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Captive Breeding Program for Española Tortoises Concludes

January 10, 2020

Espanola breeding program tortoise

Ecuador’s Environmental Ministry has decided to end the 55-year captive breeding program for Española tortoises following an ecological evaluation of Española Island, conducted by the Galapagos National Park Directorate (GNPD) and Galapagos Conservancy as part of the Giant Tortoise Restoration Initiative (GTRI). The evaluation demonstrated the recovery of habitat conditions and of the tortoise population that it hosts, thanks to the captive breeding program of the Chelonoidis hoodensis species; the breeding program was thus deemed to have met the restoration objectives for which it was created.

“Based on the results of the last census conducted at the end of 2019 and all the data available since 1960 — both of the island and its tortoise population — we developed mathematical models with different possible scenarios for the next hundred years. The conclusion was that the island has sufficient conditions to maintain the tortoise population, which will continue to grow normally — even without any new repatriation of juveniles,” said Washington Tapia, director of the GTRI.

“In addition to the recovery of the giant tortoise population, which went from 15 to 2,000 thanks to this program, the management actions implemented for the ecological restoration of the island — including the eradication of introduced species and the regeneration of cacti through Galápagos Verde 2050 project — have helped to ensure that the island’s ecosystems currently have adequate conditions to support the growing population of tortoises,” added the Director of the Galapagos National Park, Jorge Carrión.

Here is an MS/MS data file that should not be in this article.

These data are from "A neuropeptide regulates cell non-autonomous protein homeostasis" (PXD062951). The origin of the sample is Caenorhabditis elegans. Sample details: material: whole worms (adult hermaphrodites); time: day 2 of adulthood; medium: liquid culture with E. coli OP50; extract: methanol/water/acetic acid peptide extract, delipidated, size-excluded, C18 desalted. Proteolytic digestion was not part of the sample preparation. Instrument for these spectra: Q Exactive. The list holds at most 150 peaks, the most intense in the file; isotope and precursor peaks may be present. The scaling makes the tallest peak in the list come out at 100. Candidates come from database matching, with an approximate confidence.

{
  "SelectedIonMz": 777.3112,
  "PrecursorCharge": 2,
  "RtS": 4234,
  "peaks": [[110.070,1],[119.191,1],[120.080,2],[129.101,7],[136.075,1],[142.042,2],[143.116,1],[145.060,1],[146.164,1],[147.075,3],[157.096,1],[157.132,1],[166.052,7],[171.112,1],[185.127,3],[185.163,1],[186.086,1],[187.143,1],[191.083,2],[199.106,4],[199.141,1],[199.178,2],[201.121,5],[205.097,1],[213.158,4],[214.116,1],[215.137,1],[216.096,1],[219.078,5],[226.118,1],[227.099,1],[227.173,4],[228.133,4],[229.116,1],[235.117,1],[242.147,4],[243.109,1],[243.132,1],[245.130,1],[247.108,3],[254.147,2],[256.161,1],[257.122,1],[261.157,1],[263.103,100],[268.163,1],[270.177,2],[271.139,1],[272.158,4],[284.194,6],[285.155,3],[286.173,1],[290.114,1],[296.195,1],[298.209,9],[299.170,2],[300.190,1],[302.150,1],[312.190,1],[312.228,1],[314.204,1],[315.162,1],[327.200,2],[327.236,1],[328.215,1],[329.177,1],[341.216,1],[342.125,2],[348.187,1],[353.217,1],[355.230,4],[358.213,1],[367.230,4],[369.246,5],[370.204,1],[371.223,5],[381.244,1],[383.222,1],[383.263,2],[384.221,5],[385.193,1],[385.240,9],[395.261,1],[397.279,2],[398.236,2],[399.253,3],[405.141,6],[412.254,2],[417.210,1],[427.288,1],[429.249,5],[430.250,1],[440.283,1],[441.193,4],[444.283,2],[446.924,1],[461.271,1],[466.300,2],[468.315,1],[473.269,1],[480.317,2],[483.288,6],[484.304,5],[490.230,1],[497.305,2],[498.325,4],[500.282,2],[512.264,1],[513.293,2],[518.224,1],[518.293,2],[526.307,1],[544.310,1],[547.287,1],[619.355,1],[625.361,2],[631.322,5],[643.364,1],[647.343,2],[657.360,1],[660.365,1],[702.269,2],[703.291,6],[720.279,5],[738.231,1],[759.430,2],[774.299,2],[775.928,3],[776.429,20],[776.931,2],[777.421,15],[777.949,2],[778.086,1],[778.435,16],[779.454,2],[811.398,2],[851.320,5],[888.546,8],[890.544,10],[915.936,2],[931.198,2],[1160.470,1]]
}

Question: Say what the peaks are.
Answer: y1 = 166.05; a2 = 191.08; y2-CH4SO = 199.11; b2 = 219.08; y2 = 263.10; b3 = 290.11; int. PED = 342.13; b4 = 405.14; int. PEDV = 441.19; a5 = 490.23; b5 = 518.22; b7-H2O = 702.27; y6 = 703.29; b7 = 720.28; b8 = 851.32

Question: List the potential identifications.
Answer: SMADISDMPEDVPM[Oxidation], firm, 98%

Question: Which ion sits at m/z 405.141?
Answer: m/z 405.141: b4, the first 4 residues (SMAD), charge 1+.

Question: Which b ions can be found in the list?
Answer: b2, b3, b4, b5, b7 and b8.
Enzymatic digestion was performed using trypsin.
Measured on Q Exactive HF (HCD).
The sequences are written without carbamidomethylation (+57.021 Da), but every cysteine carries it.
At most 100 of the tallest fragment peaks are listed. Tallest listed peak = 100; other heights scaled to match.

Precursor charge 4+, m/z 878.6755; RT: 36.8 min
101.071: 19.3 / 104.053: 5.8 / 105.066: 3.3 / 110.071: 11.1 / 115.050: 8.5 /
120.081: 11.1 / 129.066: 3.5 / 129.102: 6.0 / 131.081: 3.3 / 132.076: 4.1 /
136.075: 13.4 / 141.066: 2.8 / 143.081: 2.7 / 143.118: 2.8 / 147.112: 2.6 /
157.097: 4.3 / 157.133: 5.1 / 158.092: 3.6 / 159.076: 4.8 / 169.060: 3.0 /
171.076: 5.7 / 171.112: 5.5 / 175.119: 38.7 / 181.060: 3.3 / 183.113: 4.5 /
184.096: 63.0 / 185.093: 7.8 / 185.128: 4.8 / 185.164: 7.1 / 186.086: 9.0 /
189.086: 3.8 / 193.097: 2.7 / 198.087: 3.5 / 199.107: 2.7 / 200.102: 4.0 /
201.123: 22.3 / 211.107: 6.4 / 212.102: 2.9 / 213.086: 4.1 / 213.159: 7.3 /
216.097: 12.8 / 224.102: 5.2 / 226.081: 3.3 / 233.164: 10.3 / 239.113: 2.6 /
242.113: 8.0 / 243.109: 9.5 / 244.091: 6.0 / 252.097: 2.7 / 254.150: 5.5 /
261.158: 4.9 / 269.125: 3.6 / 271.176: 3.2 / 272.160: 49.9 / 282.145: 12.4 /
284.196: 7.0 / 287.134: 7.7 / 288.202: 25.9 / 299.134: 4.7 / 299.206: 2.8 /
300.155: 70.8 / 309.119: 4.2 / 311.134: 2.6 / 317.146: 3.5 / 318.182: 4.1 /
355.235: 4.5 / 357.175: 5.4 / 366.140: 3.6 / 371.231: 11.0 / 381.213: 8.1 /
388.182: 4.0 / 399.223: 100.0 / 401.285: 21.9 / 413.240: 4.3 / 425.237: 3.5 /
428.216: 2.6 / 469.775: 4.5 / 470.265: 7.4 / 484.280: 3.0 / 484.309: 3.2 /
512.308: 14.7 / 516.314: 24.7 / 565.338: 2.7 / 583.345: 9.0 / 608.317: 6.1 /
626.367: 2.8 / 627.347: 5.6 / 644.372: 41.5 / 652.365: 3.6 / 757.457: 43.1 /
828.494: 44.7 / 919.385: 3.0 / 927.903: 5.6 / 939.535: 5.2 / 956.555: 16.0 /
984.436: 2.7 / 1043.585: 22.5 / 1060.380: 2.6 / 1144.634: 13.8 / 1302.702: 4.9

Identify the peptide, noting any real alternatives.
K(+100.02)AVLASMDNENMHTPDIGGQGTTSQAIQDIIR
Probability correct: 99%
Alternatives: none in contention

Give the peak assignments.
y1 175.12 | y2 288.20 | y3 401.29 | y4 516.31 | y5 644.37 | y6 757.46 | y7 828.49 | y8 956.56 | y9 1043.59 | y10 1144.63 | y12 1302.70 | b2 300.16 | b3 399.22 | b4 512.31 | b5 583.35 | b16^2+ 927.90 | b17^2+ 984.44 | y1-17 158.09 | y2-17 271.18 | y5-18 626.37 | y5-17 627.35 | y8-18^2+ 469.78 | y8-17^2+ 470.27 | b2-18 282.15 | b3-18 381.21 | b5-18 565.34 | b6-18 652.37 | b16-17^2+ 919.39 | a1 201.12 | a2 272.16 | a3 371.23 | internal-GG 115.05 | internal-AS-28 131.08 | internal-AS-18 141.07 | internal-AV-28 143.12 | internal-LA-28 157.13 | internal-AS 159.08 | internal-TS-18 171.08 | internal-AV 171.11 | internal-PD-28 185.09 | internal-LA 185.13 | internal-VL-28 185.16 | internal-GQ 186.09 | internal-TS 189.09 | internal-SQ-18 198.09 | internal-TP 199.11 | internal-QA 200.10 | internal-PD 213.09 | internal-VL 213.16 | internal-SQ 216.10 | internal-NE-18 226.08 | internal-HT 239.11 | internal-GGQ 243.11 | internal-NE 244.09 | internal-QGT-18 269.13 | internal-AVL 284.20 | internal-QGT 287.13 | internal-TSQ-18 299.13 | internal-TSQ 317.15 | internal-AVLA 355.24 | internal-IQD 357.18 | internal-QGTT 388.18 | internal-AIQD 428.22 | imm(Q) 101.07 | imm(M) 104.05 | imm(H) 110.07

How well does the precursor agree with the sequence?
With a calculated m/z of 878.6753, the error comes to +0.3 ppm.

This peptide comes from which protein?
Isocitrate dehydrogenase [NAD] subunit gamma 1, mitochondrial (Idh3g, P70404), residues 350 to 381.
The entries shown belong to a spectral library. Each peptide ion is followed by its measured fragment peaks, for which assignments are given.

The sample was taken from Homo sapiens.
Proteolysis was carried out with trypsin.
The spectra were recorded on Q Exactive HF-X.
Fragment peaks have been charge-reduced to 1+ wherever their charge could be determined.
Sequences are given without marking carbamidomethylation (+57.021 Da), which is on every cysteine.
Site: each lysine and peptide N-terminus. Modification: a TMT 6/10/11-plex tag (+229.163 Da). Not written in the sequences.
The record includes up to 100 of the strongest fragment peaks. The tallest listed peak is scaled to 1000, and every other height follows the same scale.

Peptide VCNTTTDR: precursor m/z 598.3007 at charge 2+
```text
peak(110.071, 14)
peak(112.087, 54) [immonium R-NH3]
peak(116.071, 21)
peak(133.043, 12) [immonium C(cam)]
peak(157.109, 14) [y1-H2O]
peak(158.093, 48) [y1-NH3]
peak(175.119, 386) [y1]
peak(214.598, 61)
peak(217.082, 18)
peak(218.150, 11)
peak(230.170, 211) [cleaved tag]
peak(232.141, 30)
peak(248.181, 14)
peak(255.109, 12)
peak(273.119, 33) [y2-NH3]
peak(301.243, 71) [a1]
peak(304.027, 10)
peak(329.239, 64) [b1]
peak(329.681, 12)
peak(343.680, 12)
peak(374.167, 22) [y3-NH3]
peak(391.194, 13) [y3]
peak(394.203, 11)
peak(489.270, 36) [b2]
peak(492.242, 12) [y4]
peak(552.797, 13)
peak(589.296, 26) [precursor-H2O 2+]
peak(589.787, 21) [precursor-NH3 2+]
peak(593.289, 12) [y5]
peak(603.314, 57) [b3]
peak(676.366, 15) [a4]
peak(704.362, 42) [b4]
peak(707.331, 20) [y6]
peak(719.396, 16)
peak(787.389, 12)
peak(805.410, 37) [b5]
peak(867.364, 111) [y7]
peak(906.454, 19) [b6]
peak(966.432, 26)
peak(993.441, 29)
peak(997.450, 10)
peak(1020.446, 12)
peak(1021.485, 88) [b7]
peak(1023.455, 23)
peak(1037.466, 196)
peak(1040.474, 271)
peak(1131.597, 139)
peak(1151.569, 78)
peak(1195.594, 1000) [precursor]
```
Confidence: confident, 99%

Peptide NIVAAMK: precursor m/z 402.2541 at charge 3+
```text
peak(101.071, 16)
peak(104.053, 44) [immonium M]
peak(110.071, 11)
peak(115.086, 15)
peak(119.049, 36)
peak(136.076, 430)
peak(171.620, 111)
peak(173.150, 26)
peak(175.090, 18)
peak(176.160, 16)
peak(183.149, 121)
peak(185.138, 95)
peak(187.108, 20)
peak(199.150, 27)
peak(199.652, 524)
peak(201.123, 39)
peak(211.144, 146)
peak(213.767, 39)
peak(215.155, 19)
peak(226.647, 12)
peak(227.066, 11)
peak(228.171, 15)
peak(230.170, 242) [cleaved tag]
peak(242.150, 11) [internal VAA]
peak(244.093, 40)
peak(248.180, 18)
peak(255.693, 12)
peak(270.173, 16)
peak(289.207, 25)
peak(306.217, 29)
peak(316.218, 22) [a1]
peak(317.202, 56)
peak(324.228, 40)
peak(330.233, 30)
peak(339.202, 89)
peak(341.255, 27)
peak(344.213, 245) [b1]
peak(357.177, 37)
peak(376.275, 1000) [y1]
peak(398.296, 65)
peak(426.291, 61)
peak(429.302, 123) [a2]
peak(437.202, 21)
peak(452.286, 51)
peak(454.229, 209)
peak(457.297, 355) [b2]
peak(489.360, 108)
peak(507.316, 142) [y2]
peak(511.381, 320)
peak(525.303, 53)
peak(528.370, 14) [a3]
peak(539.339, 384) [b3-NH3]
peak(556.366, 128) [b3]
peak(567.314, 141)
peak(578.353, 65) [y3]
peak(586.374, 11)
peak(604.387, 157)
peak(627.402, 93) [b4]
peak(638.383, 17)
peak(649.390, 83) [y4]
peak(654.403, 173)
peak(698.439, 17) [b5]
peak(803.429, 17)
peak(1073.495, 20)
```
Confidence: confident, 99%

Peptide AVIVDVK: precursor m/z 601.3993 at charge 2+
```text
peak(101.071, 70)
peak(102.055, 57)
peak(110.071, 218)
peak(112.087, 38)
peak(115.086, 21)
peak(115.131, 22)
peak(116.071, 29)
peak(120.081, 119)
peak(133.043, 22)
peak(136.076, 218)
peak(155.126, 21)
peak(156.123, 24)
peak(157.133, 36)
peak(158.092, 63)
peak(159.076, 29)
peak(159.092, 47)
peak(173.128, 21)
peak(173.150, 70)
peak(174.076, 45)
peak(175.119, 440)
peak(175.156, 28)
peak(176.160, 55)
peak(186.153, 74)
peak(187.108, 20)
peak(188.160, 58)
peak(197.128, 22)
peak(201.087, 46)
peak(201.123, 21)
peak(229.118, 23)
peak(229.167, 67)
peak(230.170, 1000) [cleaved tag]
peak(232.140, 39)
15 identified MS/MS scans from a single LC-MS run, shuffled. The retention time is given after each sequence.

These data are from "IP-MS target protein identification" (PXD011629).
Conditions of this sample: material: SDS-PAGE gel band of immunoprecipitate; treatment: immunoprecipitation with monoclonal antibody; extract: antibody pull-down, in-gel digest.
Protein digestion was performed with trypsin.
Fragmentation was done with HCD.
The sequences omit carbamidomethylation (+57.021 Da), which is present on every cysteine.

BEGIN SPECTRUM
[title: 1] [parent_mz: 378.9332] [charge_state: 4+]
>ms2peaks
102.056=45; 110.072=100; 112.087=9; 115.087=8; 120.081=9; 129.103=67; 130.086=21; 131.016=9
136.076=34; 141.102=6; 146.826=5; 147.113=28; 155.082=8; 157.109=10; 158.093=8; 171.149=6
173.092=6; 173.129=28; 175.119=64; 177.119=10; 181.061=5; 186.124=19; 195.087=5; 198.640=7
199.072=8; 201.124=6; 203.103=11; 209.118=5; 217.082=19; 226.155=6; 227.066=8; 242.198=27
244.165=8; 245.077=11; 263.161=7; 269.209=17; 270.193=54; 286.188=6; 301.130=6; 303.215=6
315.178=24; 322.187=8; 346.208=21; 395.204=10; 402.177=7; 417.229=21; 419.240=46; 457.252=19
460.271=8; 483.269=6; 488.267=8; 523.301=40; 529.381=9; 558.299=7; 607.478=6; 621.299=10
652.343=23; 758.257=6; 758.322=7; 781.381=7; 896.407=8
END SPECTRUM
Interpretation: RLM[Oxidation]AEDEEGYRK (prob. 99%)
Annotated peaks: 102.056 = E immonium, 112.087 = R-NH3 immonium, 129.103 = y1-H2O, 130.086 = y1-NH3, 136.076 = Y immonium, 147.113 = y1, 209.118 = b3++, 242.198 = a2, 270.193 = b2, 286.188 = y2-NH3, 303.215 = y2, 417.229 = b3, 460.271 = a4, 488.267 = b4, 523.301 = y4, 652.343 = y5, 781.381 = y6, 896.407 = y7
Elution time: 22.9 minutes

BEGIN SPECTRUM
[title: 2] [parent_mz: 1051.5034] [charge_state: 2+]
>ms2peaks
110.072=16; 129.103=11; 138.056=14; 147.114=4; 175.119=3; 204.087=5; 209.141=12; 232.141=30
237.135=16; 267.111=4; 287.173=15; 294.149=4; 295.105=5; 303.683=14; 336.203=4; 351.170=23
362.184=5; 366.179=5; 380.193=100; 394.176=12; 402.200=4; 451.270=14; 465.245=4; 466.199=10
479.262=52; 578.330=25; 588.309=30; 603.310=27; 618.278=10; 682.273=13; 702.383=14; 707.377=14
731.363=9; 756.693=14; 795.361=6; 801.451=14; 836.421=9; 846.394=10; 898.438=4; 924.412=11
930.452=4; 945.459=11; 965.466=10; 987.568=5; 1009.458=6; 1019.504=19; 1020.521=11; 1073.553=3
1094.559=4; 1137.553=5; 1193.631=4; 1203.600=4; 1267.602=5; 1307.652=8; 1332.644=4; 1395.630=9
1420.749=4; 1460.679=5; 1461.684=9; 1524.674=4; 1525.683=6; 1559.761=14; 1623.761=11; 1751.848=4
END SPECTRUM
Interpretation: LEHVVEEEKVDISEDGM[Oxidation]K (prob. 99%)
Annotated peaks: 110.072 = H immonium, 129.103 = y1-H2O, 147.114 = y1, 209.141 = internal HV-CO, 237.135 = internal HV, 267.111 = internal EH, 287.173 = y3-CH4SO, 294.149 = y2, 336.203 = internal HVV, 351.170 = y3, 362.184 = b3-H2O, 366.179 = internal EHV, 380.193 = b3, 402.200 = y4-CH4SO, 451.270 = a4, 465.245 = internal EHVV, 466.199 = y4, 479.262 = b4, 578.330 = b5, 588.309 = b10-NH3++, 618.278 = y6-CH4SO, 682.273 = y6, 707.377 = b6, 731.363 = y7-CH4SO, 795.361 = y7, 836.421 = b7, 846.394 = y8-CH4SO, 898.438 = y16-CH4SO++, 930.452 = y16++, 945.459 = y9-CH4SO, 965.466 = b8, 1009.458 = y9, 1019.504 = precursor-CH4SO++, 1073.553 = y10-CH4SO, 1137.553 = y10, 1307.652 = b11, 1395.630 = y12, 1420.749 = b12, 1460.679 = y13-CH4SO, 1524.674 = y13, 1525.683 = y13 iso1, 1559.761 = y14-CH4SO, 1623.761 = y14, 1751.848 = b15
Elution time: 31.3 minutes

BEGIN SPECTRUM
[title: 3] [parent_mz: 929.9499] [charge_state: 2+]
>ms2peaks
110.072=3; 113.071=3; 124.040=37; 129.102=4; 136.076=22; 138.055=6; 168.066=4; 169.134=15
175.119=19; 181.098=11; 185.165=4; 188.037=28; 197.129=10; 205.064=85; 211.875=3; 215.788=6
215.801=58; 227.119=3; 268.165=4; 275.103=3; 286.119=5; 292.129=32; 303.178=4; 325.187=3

The closure of the Española tortoise captive breeding program will entail the return of the 15 unique breeding adults (12 females and 3 males) originally found on the island, which have allowed the repatriation of tortoises to their natural habitat since the program’s inception in the mid-1960s. This week, these breeding individuals began a quarantine process to eliminate risks of seed dispersal from plants that are not typical of the island. The plan is to release them back to Española, their island of origin, in March 2020.

This group of tortoises includes the famous Diego, the male who spent 30 years at the San Diego Zoo before being recruited to contribute to the captive breeding program. Diego, who is over 100 years old, will return to his home island almost eight decades after being extracted from it. In recent years, Diego has become a symbol of the Galapagos conservation, as approximately 40% of the tortoises repatriated to Española Island are estimated to be his descendants.

Based on a news release from the GNPD, translated with their permission.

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